December 27th, 2006 No comments

I’ve been thinking about what Jobs might have to show us at MWSF in just under two weeks now, and I’ve made my own list of features that the iTV would need to have to make it a killer product.

  1. Compatibility with MPEG-2, H.264 and VC-1. That includes all the variants of those codecs from video downloads on the iTunes Music Store, to personal rips, iMovie exports, etc.
  2. HD resolutions up to 1080p. There’s no reason not to support the best resolution possible when entering the game at this point.
  3. iTunes Music Store Integration. I understand that the iTV isn’t a full computer, but it would be nice to be able to preview and buy content right from the TV. If it’s to be stored on another computer in the house, then the iTV should talk to the other computer and tell it to download the content that was just purchased. It would also be nice to download it straight to the iTV and then copy to the computer later. It also needs to be treated as an authorized computer so I can play DRM protected files I purchased from the iTMS.
  4. iPod integration. I want to be able to plug my iPod into the iTV and have it give me a 10ft interface for my iPod content. I also want it to act as if I just docked my iPod into my computer (when it’s my own iTV) so it will sync over the network. When I’m at a friend’s house with an iTV, I want to show my home videos and play music from the iPod while it’s plugged in, like I could with an AV cable into the receiver. I don’t need to copy my music to my friend’s iTV or computer, I just want to be able to bring a photo slideshow of my kids (on my iPod) to my parents’ house and play it on their iTV without any hassle.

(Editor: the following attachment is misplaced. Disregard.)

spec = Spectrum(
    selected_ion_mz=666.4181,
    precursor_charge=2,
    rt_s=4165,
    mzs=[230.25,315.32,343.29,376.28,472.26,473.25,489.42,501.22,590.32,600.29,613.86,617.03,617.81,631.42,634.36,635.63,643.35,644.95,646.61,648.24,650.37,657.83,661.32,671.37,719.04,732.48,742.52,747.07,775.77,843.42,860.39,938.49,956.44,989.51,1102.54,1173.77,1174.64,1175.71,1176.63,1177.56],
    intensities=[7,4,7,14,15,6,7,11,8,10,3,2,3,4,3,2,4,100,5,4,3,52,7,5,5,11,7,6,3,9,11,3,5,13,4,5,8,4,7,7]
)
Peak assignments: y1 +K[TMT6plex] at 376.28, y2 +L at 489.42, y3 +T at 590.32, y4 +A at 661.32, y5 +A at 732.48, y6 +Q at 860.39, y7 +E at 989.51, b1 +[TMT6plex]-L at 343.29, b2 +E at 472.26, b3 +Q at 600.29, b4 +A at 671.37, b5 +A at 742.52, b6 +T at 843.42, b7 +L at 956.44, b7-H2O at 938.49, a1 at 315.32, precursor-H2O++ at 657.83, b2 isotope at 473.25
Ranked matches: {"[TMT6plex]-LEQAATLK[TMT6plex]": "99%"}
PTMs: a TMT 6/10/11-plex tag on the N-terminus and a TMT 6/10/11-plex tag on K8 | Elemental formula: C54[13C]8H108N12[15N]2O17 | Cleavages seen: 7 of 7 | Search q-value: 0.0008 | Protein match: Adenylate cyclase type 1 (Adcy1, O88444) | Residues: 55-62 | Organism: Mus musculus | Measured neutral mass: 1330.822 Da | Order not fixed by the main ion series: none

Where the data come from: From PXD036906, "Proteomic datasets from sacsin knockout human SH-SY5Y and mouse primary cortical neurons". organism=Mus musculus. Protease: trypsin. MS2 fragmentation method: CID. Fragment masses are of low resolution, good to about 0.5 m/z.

5. Bonjour support. I want to plug the iTV into my home network and have it automatically discover my shared iTunes library and iPhoto albums. It should be a seamless out-of-box experience for Mac users. It would be ultra-cool if iTV would play nice with stand-alone TiVo’s and other Bonjour-enabled devices.
  6. New slideshow effects. The iTV should be able to autocreate slideshows from selected iPhoto albums and use a bunch of cool new transition effects that we haen’t seen on the iPod yet.
  7. New iTunes visualizations. Similarly, the iTV should have a bunch of extremely cool visualizations that we haven’t seen in iTunes yet. Make use of my HD widescreen set and blow me away with how cool it is to play music with my iTV hooked up to my surround sound receiver and HDTV. Make my friends jealous when they come over and we have music playing in the background during the party.
  8. Network support. I know wireless is a given, but I want draft-802.11n support now with the promise of a future upgrade to the 802.11n spec when it is finished. I guess this means I want a new Airport Express that also supports draft 802.11n. I also want gigabit ethernet.